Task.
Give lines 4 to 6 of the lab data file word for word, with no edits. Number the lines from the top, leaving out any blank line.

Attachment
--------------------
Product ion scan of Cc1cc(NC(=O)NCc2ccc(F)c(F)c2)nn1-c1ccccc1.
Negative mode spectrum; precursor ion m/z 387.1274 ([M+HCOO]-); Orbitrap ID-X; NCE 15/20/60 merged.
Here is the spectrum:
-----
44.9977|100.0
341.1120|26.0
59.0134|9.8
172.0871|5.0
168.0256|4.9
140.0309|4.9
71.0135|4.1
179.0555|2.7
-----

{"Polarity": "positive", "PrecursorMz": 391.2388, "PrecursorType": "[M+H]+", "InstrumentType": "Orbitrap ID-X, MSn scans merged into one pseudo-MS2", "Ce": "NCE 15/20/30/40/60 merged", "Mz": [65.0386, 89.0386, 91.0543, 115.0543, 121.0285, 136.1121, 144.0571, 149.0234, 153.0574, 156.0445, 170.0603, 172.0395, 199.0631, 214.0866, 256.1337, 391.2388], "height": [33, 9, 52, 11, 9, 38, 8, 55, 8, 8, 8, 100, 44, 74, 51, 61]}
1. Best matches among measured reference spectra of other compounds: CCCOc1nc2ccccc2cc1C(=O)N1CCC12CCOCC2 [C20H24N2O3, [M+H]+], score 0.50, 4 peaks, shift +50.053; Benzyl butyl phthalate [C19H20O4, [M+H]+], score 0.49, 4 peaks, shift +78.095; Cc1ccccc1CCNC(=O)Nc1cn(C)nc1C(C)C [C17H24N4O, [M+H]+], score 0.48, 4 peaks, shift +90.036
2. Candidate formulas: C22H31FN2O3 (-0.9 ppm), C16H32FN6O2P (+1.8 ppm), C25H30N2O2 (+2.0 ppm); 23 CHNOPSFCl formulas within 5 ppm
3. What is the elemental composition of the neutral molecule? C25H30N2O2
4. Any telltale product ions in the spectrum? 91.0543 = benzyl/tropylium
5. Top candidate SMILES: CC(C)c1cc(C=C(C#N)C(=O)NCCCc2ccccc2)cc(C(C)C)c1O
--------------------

-----
44.9977|100.0
341.1120|26.0